Solid examples of this process in the Asian world are listed in a recent CLSA report entitled Asian Internet Strategies - Companies that have "Got It". The CLSA short-list includes a number of companies at the forefront of internet development in Asia - such as Hong Kong's PCCW, India's Satyam and Singapore's Creative Technologies - but also incorporates a number of less obvious candidates. Examples include the South China Morning Post, Finance companies such as Korea's LG Investment&Securities, and, perhaps most surprisingly of all, India's Asian Paints, which at First glance would appear to be just about as "old economy" as it is possible to be. Scratch beneath the surface, advises CLSA, and you Find a company that will double the rate of gain of market share should its new internet venture take off successfully.

Some US/Asia differences are not so positive.

In terms of regulation, language and culture, Asia's market for internet services is highly fragmented. "The main difficulties or hurdles we face in expanding outside the home market are mainly in the regulatory field," explains Chiam Heng Huat, director of Finance at the Singapore-based Pacific Internet, which has aggressive expansion ambitions throughout the region. "In several of the countries we are targeting, ISPs are deemed to be telecommunications companies and are therefore subject to foreign ownership limits, which is why in India, for example, we control only 49% of our local operation. The strategy for the time being is therefore to position ourselves in regional markets and to negotiate ways in which we can acquire controlling stakes as and when ownership restrictions are lifted."

The low level of penetration of credit cards in some Asian economies makes business to consumer applications much harder than in the US. As BNP Prime Peregrine notes in a recent analysis of the Thai potential for e-commerce, "looking forward, we believe that an obstacle for the business-to-consumer (B2C) trades to take off in a big way in Thailand is low credit card penetration (2.8% as of 1998).

Moreover, only three banks offer payment gateways and the fees imposed are still as high as 5%. We believe that B2C transaction rates in Thailand will grow, but at a slower rate than that of the more developed markets."

Relative population densities and levels of infrastructure also drive differences between the two regions. As Deutsche Bank's Ahuja points out, the US had developed a very advanced infrastructure in terms of delivery and logistics supporting mail-order shopping well in advance of the emergence of the internet. This in turn allowed for the development of efficient payment systems long before the concept of e-commerce had been translated into a buzzword. "All the on-line and e-commerce advertising estimates which have been made for the Asian region are still well below US levels," he says, "and that is a reflection of the way consumers spend. For many Americans it takes a 50-mile round trip to make a purchase because of the way in which the population is scattered around. Most people in Singapore only have to walk 15 yards to be in their nearest supermarket."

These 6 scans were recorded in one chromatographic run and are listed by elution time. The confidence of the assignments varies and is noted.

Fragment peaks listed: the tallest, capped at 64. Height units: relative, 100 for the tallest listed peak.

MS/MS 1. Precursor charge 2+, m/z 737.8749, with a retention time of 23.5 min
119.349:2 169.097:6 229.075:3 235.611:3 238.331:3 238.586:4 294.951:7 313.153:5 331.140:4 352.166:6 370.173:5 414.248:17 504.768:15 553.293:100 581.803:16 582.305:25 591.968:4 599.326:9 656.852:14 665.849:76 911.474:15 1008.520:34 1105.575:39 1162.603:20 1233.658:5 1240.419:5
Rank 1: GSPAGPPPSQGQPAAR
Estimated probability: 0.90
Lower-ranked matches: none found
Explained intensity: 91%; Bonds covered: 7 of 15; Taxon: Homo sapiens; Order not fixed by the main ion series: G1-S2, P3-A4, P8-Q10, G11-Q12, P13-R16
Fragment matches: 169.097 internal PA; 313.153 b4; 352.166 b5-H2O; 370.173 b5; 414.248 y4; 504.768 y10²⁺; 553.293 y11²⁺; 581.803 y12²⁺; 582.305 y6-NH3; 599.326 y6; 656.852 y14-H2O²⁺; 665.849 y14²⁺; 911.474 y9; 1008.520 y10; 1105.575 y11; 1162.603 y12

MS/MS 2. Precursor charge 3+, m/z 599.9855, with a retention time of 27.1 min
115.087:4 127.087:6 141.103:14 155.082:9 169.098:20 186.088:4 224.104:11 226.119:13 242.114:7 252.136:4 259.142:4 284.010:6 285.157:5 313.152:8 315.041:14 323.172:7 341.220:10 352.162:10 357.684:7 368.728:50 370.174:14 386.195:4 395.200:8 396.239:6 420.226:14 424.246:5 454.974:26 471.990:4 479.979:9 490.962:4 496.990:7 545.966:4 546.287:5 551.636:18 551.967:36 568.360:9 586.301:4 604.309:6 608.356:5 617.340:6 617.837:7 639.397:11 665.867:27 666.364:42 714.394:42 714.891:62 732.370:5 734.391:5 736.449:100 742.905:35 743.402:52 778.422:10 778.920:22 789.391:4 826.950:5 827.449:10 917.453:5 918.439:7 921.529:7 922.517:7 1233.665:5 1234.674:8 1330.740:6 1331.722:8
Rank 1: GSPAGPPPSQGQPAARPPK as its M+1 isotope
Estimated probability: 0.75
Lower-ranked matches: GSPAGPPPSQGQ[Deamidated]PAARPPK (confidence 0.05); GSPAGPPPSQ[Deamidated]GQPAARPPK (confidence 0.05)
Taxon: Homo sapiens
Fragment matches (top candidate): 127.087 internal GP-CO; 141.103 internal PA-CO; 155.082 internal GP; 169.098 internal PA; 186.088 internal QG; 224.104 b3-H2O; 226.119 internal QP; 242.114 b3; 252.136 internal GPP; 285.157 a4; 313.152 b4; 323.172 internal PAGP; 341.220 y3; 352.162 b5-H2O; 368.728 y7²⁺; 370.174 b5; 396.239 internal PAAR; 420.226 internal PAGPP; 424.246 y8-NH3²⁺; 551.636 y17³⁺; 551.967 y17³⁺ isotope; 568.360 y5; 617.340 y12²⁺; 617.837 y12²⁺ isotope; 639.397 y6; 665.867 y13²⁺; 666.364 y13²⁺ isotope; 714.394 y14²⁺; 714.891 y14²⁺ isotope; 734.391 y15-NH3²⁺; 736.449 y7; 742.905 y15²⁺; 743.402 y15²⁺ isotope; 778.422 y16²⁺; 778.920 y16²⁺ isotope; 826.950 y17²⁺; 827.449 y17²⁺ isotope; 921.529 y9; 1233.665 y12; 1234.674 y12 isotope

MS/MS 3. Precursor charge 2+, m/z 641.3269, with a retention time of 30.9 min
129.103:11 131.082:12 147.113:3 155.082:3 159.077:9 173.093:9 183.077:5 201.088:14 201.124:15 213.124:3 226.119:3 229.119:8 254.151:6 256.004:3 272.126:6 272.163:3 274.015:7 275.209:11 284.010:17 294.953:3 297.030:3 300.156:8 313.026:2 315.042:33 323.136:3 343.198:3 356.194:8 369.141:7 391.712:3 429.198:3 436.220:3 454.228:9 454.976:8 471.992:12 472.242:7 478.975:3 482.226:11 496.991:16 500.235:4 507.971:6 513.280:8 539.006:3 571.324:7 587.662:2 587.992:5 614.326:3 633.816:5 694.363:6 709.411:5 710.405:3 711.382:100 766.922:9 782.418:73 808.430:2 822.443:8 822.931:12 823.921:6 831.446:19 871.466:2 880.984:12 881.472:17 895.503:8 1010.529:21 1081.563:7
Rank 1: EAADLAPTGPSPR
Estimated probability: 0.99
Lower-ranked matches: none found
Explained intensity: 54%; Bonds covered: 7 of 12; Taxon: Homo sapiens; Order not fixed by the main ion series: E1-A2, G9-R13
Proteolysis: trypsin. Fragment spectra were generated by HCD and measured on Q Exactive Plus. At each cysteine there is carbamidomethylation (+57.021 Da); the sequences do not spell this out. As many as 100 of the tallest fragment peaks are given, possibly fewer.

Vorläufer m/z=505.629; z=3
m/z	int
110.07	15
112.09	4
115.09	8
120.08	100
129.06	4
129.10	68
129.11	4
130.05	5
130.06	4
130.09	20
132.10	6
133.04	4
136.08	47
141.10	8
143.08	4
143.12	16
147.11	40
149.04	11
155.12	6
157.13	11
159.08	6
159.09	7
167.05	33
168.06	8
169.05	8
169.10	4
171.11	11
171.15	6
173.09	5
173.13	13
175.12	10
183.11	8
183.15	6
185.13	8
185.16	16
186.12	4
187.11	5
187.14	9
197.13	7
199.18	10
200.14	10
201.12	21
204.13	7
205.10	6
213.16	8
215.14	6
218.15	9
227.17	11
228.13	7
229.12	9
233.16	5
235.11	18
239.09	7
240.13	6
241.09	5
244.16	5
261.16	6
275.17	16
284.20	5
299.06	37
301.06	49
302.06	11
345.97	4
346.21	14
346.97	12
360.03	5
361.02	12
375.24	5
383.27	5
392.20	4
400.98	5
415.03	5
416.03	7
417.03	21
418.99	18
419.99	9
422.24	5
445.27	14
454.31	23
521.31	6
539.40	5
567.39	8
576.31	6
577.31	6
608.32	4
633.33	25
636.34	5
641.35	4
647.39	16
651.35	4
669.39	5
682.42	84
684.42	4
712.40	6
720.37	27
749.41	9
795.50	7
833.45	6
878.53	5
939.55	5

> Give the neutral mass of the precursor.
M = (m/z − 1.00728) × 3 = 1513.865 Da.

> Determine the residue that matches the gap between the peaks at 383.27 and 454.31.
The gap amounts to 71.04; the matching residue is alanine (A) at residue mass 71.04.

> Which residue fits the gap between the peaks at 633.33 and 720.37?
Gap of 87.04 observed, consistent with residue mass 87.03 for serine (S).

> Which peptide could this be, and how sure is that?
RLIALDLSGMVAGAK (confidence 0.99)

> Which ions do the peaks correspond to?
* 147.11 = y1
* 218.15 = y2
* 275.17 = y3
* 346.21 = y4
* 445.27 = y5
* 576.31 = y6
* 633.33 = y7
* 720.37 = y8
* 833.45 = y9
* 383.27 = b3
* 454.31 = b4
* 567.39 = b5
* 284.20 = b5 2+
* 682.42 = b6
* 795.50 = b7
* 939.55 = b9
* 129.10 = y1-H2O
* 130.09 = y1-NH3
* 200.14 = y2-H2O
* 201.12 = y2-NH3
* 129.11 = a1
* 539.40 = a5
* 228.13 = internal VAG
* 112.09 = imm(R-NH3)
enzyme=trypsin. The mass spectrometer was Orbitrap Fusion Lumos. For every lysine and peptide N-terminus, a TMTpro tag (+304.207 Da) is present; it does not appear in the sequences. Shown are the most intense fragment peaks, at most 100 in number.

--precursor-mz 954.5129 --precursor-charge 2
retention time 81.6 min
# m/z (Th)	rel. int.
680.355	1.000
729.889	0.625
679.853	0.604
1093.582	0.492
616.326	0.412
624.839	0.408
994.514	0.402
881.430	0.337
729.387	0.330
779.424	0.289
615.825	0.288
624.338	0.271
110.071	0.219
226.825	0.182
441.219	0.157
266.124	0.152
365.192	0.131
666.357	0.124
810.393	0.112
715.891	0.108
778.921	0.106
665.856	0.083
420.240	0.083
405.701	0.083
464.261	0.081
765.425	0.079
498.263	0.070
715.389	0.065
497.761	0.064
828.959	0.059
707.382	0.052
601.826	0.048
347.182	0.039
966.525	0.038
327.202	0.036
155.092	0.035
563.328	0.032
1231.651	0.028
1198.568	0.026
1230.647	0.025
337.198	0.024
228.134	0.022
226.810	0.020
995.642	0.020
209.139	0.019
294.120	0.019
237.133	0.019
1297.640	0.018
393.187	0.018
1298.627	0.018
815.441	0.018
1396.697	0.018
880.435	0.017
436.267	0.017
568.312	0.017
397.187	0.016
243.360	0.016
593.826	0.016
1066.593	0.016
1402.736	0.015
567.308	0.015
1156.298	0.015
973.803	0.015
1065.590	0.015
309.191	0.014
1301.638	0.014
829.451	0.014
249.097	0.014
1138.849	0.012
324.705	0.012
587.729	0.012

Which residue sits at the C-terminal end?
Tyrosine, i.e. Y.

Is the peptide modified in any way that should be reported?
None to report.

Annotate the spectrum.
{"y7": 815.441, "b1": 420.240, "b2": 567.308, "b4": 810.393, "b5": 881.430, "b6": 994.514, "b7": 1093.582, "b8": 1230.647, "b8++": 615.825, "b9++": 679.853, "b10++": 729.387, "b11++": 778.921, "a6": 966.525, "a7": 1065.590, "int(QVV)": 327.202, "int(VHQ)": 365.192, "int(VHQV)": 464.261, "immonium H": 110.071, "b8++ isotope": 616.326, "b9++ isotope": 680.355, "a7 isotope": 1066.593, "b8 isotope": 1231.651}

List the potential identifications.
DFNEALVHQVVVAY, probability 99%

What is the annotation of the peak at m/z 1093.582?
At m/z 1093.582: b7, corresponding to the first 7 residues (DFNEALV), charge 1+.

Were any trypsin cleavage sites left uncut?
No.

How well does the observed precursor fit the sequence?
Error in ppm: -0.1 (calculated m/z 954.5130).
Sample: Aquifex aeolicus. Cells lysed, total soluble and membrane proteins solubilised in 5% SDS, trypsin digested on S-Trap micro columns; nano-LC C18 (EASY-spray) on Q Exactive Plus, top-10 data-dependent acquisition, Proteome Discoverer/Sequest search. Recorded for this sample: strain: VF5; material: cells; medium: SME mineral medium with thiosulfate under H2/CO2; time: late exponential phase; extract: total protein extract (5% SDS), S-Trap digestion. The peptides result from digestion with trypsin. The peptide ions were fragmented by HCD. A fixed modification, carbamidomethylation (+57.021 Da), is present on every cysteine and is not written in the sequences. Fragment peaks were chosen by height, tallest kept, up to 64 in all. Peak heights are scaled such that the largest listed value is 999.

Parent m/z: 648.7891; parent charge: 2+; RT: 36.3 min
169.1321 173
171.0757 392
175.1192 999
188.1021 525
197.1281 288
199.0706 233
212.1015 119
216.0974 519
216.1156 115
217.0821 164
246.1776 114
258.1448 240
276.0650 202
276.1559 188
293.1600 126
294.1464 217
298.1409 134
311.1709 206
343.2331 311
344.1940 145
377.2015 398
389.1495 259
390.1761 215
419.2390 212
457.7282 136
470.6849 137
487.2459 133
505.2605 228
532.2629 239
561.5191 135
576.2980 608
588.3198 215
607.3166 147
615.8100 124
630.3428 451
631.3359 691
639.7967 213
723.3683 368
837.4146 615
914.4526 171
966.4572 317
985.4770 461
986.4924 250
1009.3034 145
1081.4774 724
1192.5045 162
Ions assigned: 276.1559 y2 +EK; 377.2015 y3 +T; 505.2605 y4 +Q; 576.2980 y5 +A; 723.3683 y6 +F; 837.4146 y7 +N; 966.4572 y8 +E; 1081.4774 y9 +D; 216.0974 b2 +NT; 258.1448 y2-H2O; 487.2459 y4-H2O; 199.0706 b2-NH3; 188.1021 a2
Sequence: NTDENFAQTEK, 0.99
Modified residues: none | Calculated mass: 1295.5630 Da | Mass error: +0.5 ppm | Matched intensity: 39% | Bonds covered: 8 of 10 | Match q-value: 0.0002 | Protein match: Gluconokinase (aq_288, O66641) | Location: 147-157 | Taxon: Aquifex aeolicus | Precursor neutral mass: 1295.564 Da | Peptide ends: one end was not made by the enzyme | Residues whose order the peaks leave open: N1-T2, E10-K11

Valuations in internet space

Regardless of these fundamentals, valuations of Asian internet stocks have become every bit as stretched as on Nasdaq or in European markets such as techMARK in the UK or Germany's Neuer Markt. The result, say some bankers, is that issuers are being tempted to cash in on the current boom at unrealistic price levels. "I'm concerned that some of the big Hongs here which don't want to wait around for six months are pushing prices to the limit" says one banker who singles out IPOs for I-Cable (spun off from Wharf Holdings last year) and Sunevision (the internet arm of Sun Hung Kai) as examples of issuers that have "pushed the envelope to the maximum in terms of valuation".

But investment bankers pricing internet-related IPOs in Hong Kong run the risk of being damned if they do and equally damned if they don't. Price them too steeply and they are accused of being sharpshooting opportunists; price them too generously and they are held responsible (as BNP Paribas was in the case of tom.com) for creating riots.

BNP Paribas, which led the tom.com transaction, is defensive about charges that it underpriced the deal. "The First investors into a dot com company have to make decent profits, and a lot of profits," says a source at the bank in Hong Kong. "Because these companies have no cashflow to service debt, equity is their only option, and they will want to return to the market for second and third round equity Financing in the same way that PCCW did. That means they have to make a good impression on investors, so if an IPO from an internet company fails to triple or quadruple in value within the First few days of trading it is generally regarded as having been a failure."